MP J 4.0 9th Subdivision -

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Postcard of the refinery of the American Lubricating and Refining Company, which was erected circa 1900 at Asphaltum. The oil in the area was of poor quality, and heavy drilling soon depleted the supply. The refinery was only open a few years. The company was chartered in 1904 as Indian Asphalt Company incorporates under the laws of the State of Maine. (While not recorded, it is speculated that the name "Indian" is an allusion to Indiana - meaning land or place "of Indians".) Indian Asphalt would later become part of Texcao.  -Courtesy Brian Capouch-

 

 

 

NEW 03-30-2009 Brick from the old refinery were used to build a series of houses on the county road a mile or so south of Asphaltum. At one time there 4-5 brick houses. Only one still remains. -Brian Capouch Photograph-

 

The once thriving community of Asphaltum? The name comes from the oil boom in the area about the start of the 1900's. A tenant farmer named Swisher was unsuccessful digging a water well and struck oil. The well produced 10 barrels a day. There was a post office here between 1901 and 1915. At one time there may have been 100 shallow wells in the area. The town was mapped out in 1909 (see above). Gifford built a refinery here. The line was abandoned prior to acquisition by the Monon. It never became part of the Monon system. Intersection of County Roads 250E and 600N. The C&WV ran a spur to this location when oil was discovered here. The tracks never crossed the road. The house in the picture now sits on land where a church once stood. There is also a former oil well on the property, which is pictured, to the right, below.

 

  

The railroad reached Asphaltum via a spur track. Oil was discovered in this area, and although the wells never played out, the C&WV built a track. Left: The end of the spur line. Working from plans, we concluded that the spur ended where the fence line is. A town plot map shows the driveway of the residence as Main Street and the track was to the south. The fence posts are old ties. Right: Located in the yard at the 250E and 600N is one of the old oil wells. The property owner, Mr. O'Connor, pointed this former well out to us. They added the stone around the old pipe. There are several others in and around the area, however, we did not attempt to track others down.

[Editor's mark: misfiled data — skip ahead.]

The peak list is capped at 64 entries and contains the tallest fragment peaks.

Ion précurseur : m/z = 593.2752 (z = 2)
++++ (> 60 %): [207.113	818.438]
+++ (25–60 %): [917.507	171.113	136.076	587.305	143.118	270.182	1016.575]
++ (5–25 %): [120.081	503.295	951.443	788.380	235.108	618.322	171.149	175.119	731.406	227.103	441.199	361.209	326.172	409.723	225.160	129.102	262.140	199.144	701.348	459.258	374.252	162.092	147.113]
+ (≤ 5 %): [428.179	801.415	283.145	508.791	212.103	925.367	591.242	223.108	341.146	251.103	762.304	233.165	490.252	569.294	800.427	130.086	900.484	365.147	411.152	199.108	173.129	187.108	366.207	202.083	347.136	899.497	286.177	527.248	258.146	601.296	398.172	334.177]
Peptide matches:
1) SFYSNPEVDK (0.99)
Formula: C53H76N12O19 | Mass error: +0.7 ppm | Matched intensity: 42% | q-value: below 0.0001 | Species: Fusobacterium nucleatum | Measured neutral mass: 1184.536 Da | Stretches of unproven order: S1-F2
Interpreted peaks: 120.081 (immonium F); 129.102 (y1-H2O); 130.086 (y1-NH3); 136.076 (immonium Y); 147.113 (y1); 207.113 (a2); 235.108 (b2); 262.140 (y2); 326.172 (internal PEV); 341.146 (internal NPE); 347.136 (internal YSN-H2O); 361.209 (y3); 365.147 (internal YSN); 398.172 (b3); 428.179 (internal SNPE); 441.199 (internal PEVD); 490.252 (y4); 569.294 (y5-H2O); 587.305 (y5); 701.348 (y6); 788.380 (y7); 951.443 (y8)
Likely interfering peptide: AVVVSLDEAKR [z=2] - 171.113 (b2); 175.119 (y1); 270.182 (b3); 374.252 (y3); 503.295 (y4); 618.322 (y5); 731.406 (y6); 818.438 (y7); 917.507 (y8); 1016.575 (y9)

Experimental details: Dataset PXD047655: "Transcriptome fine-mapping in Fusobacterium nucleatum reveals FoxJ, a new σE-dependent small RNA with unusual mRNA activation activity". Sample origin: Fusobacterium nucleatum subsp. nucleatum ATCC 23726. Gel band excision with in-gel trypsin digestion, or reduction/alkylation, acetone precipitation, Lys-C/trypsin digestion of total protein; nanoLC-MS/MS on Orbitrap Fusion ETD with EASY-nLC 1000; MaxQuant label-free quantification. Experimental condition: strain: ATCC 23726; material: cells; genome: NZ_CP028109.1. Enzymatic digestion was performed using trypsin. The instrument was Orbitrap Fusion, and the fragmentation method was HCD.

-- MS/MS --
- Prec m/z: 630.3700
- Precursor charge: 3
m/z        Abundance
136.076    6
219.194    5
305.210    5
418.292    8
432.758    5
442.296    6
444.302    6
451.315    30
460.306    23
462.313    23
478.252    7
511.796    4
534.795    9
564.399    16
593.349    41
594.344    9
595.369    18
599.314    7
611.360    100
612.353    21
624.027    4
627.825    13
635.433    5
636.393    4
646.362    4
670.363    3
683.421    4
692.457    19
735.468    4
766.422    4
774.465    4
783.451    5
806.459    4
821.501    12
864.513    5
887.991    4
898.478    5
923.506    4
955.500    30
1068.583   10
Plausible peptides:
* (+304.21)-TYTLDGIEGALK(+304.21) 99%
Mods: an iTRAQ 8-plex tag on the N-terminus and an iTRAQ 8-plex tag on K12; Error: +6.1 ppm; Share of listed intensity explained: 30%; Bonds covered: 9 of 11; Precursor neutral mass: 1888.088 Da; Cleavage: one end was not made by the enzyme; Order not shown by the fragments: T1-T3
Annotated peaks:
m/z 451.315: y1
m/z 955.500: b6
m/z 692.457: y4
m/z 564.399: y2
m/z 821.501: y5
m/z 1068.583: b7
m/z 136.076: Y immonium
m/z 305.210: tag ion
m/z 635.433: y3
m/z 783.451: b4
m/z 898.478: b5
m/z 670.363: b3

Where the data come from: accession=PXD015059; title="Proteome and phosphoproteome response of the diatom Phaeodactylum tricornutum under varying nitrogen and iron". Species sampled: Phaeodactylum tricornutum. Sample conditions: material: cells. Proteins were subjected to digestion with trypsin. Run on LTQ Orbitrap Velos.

MP K 11.4 9th Subdivision -

North of Gifford was where the spur line began that terminated in Asphaltum. The line was abandoned prior to the Monon acquisition of the C&WV.

MP K 25.4 9th Subdivision -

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NEW 10-30-2014 Main Street, Gifford, Indiana. Crossing is shown. Mary Sholey collection.

NEW 03-12-2009 Downtown Gifford, 1978. You are looking towards the east.

 

The town of Gifford was founded in 1899 and named by Gifford. There were two stores, several residences, a warehouse and crib. A post office between 1899 and 1920. The town was never incorporated. Gifford, Indiana 2003. Downtown Gifford, looking southeast. The driveway in the picture is on top of the old right of way.

 

 

 

 

  

Left: Old bridge pilings. These pilings, on the south bank, are remains of a C&WV bridge used to cross one of many drainage ditches along the mainline. This location is southeast of Gifford and is accessable off of State Road 49 between Gifford and Newland. Right: Same location, looking at pilings along the north bank of the ditch, and northwest toward Gifford.

 

This picture is of the old ROW south of the ditch. In the distance is Newland.

 

 

 

 

 

MP K 9.5 9th Subdivision -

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Shire's house and store, Newland, Indiana. Store sat on south side of Newland Road, west of the church.

 

 

 

 

Downtown Newland, Indiana. 1910. Not sure of direction, but a good assumption would be looking east.

 

 

 

 

NEW 10-30-2014 Chicago and Wabash Valley mainline at Newland. We belive the road in the photo is County Highway 75E, see photo below. Mary Sholey collection.

 

Newland was given its name by all the new land created when Gifford drained the marshes surrounding the area. Established in the late 1890's, the post office opened in 1901 and closed in 1925. No railroad owned building was used as a depot. The main street of Newland, County Road 225N. The ROW ran southeast through this area. The exact location, as pointed out by a local farmer, was between the trees.

 

 

South of Newland, County Road 75E. Looking northwest back towards Newland.

 

 

 

 

 

MP K 7.7 9th Subdivision -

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The town was platted and name by Gifford in 1901. According to 1948 census records it had no population. The inventory shows a timber platform. No pictures at present. There was nothing to photograph. Other than points on a map, nothing remains, or is visible of the old right of way, it has surrendered to farmers.